a little lie in it was time to venture once again on the Falls Incline Railway down to the People Mover. These
are a series of very efficient shuttle buses that allow tourists to park their
cars at some distance preventing 'clogging' in the hub of things; also for the
likes of us to use with a coupon supplied by Gloria at the tourist desk in the
hotel. The driver announces at each stop what attractions are nearby. We met a
really sweet 'Service Dog' who hated water and had had an awful experience on
the maid of the Mist. Soundo in seconds.
We got off the bus outside the Buddhist
Temple - sadly not open to visitors, crossed the road saying 'hello' to
Terry one of the local policemen and into the souvenir shop over the White Water
took the lift down some two hundred and fifty feet, walked a tunnel a
similar length and out onto the Boardwalk. This quarter of a mile
construction beside the rapids and stairs lead to two observation
areas at the edge of the River.
water travels at different speeds along the length of the Niagara River. South
of the Falls where the river is wide and slow, the maximum speed is about 40
km/h. Near the brink of the Falls, a speed of 109 km/h has been recorded. As the
water travels through the Whirlpool Rapids at White Water Walk, it is traveling
at about 30mph, creating the Whirlpool Rapids - "Class 6 white-water
are rated on a scale of 1 to 6 in eastern North America, and 1 to 10 in western
North America. The Colorado River is the benchmark for white-water, where some
sections are Class 5 and 6 and the flow is 60,000cfs.
Water Rapids - Class Definitions
1: Little to no current. Small waves with no obstacles.
Class 2: More current
than Class 1 with bigger waves, but no major obstacles.
Class 3: Rapids are
longer and more turbulent. Bigger waves, holes and stronger currents than Class
2. Considered intermediate. Proper guide training is a prerequisite for safe
navigation Class 3 and above.
Class 4: Steeper, longer and
containing more obstructions than Class 3. Multiple obstacles to maneuver
around. Trained guide is necessary.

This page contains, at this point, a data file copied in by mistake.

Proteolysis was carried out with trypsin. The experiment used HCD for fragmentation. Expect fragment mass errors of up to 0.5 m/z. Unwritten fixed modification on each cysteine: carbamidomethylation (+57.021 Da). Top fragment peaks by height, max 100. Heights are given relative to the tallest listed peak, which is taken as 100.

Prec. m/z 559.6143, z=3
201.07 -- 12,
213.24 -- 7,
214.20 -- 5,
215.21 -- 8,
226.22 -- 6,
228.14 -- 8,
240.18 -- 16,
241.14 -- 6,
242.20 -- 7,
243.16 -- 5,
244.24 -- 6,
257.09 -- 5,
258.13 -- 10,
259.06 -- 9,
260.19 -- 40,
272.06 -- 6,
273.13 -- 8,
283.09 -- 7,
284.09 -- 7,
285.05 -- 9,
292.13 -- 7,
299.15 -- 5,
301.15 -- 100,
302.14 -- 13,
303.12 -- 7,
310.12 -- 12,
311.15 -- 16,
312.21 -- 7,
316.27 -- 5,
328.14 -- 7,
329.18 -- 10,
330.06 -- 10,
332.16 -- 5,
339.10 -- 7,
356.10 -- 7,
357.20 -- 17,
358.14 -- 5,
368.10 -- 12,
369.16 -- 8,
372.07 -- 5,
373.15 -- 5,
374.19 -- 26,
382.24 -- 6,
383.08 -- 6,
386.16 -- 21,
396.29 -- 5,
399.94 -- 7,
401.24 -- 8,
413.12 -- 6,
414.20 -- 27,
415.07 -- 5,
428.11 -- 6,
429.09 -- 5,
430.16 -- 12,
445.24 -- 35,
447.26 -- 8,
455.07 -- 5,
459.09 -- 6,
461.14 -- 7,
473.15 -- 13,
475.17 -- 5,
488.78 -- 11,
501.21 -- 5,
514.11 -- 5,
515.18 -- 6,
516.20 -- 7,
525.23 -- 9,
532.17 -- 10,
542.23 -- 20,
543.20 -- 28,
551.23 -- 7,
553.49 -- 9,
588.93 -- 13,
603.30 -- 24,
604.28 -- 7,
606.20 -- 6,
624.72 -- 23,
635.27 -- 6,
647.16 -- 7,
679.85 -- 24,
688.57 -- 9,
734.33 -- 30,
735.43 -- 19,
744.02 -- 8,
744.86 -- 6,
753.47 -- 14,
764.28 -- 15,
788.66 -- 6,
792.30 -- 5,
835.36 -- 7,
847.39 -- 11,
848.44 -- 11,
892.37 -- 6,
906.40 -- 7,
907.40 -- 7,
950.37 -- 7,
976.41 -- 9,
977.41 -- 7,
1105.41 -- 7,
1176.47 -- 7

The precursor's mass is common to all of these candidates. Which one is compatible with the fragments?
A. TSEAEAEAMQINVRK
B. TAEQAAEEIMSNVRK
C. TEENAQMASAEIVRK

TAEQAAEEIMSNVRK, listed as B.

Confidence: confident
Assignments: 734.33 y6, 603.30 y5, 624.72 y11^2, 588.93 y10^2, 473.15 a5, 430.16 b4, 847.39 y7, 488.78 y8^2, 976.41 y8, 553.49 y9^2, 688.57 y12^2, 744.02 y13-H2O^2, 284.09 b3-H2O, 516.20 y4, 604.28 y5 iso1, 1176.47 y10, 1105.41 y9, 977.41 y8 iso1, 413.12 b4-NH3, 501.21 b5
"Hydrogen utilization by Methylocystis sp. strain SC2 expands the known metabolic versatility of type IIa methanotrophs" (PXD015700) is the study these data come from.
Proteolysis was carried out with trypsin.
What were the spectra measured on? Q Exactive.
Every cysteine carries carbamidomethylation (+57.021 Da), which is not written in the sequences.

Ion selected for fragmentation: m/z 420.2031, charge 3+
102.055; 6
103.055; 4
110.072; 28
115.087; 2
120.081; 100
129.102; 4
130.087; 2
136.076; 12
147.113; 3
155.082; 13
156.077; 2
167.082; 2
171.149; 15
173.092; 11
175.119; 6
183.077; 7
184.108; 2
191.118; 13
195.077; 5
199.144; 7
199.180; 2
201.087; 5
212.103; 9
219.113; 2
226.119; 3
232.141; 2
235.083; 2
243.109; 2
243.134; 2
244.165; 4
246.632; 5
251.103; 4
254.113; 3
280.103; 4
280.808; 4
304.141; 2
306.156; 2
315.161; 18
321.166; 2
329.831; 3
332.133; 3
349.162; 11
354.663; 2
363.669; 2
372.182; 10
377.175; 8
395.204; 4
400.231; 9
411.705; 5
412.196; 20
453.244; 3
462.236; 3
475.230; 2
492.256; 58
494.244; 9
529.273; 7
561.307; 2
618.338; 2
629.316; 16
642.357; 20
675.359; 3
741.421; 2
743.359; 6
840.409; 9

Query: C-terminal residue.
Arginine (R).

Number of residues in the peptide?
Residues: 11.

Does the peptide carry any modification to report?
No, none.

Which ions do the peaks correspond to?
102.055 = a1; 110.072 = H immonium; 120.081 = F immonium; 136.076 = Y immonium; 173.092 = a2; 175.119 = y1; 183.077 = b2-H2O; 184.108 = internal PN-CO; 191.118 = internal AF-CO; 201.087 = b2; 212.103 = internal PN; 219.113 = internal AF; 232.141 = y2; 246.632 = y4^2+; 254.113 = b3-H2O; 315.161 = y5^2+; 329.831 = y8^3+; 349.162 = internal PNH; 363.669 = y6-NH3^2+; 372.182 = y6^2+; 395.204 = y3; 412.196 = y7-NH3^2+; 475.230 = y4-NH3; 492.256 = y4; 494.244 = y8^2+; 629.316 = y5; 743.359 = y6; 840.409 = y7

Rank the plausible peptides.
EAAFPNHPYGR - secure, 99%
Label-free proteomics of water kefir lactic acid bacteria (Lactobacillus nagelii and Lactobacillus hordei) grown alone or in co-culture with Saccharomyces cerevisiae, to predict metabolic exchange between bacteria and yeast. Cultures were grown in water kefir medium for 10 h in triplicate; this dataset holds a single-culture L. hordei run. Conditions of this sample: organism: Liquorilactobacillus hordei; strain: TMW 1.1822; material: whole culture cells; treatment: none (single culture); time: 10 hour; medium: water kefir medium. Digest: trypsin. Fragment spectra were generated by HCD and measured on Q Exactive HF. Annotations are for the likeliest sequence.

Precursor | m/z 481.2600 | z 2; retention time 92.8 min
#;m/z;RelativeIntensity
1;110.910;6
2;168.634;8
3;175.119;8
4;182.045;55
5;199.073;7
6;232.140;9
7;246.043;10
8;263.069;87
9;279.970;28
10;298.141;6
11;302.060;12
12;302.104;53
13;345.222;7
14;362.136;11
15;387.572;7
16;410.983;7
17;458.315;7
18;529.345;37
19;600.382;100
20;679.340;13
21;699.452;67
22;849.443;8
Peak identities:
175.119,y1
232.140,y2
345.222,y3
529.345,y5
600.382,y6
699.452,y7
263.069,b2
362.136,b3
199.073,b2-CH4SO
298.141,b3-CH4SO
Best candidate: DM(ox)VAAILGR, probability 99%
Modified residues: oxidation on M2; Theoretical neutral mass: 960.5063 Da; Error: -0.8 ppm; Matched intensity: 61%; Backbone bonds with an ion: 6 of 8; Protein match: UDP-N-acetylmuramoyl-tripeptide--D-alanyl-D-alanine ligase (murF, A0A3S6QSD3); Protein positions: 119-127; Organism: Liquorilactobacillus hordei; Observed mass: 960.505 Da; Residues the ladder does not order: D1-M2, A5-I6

Class 5: Strong currents and big waves.
Several boulders and holes. Has a greater potential to hold and flip
Class 6: Extremely difficult to successfully maneuver due to
significantly steeper vertical drops and boulders. Usually considered
Whirlpool Rapids consist of 4 kilometers of 3-5 meter standing waves, making
this stretch of whitewater the largest/finest series of standing waves in North
America. These standing waves are thought to be caused not by rock obstructions
on the bottom of the river, which is probably swept clean here, but by the sheer
force (volume and speed) of the water being forced through the narrowing of the
gorge at this point.
here the water races into a part of the river called the Eddy Basin, which in
turn opens out into the Whirlpool.
90-degree turn in the river is the point at which a geological catastrophe began
4,500 years ago. Here the Falls intersected the ancient St. David’s Gorge. The
Whirlpool Rapids were created in just a few days, possibly hours, by the event
that started at the Whirlpool 4,500 years ago. Having turned into the more
ancient/pre-existing riverbed, the falls then tore out the glacial debris that
filled the older gorge, re-establishing as a falls again only when it reached
the area of the Whirlpool Rapids Bridge.
the 90-degree turn in the river provides a unique view of two world-class
whitewater rapids: upriver, the Class 6 Whirlpool Rapids, and downriver, the
Class 5 Devil’s Hole Rapids.
ALL IN ALL FROZEN TO THE BONE - TIME FOR